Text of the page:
Tom Hayes Loses Appeal on Sale of $2.3 Million Family Home

(Bloomberg) -- Tom Hayes, the former UBS Group AG and Citigroup Inc. trader jailed for 11 years over Libor rigging, lost an appeal against a confiscation order that forced his wife to sell their 1.6 million-pound ($2.3 million) family home.

The Court of Appeal said that Hayes had paid for the seven-bedroom family home on his own. Despite his transfer of his half share of the Old Rectory to his wife, Sarah Tighe, the judges ruled Wednesday in London that it was legitimate to use the house to fund the 880,000 pounds he had to pay after his conviction for rigging a key interest rate.

“If it were right, the sophisticated criminal would be astute to apply the proceeds of his criminality -- or, indeed, other assets -- into the purchase of matrimonial property in joint names,” Judge Nigel Davis said in the ruling. “Ms. Tighe made no financial contributions at all, directly or indirectly, towards the purchase. Their marriage for around a year, and Joshua’s birth in October 2011, cannot of itself involve consideration of value.”

Hayes and Tighe said they were disappointed by the result.

“This is unfair on Sarah and my 6 year-old-son,” Hayes said in an emailed statement. “I will now consider options for a further appeal.” The law permitting the confiscation “is punitive and draconian and can leave innocent children homeless.”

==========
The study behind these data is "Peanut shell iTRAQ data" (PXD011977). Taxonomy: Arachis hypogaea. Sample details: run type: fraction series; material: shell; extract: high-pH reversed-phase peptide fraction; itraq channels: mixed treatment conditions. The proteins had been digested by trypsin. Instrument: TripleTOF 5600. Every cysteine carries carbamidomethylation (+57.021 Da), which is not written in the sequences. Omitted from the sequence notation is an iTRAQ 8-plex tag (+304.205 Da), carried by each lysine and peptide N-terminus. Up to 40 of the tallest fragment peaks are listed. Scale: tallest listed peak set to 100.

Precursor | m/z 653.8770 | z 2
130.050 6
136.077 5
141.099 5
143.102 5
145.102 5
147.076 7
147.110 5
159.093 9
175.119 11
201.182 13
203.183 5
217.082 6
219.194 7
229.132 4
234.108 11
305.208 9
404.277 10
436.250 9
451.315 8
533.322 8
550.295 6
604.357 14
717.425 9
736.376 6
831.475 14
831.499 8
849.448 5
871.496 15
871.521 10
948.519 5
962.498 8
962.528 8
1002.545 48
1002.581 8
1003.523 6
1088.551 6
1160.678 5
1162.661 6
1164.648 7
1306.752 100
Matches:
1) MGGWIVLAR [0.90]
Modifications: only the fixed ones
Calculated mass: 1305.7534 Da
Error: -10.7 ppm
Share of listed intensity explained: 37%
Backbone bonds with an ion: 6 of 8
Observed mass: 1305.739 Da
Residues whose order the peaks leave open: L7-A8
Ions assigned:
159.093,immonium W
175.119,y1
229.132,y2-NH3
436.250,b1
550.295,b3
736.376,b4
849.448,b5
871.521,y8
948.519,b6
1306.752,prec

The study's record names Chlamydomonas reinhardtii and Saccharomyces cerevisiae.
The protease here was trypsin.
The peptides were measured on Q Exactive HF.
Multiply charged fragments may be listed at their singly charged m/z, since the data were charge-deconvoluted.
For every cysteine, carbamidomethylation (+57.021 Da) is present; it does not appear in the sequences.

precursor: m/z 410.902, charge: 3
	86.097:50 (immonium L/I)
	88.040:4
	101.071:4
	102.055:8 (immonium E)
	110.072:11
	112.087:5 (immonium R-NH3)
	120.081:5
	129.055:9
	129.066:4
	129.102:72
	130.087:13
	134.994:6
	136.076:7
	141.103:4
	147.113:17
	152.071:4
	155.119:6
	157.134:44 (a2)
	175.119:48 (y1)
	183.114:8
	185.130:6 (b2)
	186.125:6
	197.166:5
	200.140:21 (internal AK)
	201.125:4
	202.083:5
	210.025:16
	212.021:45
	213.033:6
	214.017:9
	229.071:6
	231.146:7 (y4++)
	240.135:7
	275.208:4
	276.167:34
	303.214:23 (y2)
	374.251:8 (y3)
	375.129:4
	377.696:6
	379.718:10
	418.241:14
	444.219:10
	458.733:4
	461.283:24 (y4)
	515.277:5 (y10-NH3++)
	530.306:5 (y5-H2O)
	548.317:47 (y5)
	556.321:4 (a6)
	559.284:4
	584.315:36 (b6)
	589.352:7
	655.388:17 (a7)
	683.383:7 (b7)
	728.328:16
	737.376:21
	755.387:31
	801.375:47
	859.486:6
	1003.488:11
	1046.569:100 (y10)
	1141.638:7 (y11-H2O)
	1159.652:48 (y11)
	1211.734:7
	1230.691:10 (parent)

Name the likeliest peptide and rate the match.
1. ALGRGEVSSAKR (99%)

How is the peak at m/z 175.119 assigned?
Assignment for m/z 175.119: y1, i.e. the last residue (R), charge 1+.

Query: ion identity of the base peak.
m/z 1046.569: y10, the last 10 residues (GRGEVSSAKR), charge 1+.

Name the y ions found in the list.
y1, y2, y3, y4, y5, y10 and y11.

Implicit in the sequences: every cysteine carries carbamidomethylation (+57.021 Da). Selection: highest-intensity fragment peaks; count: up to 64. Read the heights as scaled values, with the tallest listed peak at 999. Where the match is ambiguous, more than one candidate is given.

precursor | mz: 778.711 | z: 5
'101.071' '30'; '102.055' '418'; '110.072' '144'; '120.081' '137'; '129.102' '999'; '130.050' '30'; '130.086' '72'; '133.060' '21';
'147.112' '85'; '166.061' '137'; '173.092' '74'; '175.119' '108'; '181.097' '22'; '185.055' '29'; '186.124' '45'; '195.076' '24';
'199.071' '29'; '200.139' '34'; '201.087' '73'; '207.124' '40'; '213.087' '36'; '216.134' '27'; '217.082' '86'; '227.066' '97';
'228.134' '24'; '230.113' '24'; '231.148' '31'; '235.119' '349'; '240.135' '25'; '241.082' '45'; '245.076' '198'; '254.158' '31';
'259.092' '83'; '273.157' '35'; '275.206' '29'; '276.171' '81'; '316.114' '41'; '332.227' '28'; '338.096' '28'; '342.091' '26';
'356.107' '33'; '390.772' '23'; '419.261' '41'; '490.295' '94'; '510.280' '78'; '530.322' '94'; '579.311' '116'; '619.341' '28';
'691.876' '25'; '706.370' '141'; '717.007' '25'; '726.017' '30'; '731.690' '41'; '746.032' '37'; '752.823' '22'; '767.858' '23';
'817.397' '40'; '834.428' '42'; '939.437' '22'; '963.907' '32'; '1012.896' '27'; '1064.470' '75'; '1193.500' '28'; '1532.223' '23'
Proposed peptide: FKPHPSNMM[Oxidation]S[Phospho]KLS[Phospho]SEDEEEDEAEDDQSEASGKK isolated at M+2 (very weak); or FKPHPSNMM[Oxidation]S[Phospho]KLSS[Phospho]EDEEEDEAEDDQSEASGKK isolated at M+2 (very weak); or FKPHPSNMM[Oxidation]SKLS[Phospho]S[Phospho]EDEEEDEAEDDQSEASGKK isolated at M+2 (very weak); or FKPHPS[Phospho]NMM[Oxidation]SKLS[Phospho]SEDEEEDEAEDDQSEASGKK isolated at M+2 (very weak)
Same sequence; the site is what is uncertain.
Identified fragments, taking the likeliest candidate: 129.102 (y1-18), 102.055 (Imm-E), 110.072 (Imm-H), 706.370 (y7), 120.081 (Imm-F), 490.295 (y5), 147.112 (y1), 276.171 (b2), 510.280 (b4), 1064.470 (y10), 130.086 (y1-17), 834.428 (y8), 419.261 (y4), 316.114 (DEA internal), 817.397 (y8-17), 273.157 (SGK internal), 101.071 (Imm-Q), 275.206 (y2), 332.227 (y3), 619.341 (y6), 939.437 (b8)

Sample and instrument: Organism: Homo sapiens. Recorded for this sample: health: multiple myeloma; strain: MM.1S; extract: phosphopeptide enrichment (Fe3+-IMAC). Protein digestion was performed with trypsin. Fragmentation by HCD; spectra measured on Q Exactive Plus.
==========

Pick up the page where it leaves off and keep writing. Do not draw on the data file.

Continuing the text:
Tighe said she was “disappointed that my contribution to our marriage has not been recognized” and that she will be discussing the issue with the Equality and Human Rights Commission.

Hayes was ordered to pay the funds in March 2016 after he became the first person convicted for rigging the London interbank offered rate, or Libor, in 2015. He was initially sentenced to 14 years in prison, reduced to 11 years on appeal. Libor is a key interest-rate benchmark pegged to trillions of dollars of securities that became the subject of a global scandal after it emerged traders had been manipulating the rate for their own benefit.

The Old Rectory was sold in October 2016, Davis said. A lawyer for the Serious Fraud Office, which prosecuted Hayes, had argued that there is no doubt that all the funds came from the Hayes, and that the home was therefore a "tainted gift."

Hayes’ lawyer had argued that Tighe’s 50-percent contribution to the household came by virtue of her running the home and raising their son, something Davis described as "simply an assertion."

Davis said there was no objective way of measuring Tighe’s contribution in monetary terms.

Hayes’s case is being reviewed by the Criminal Cases Review Commission -- an organization set up to investigate suspected miscarriages of justice -- after he exhausted all appeals over his conviction. He has raised about 92,600 pounds through crowdfunding for the appeal, according to his Fundrazr webpage.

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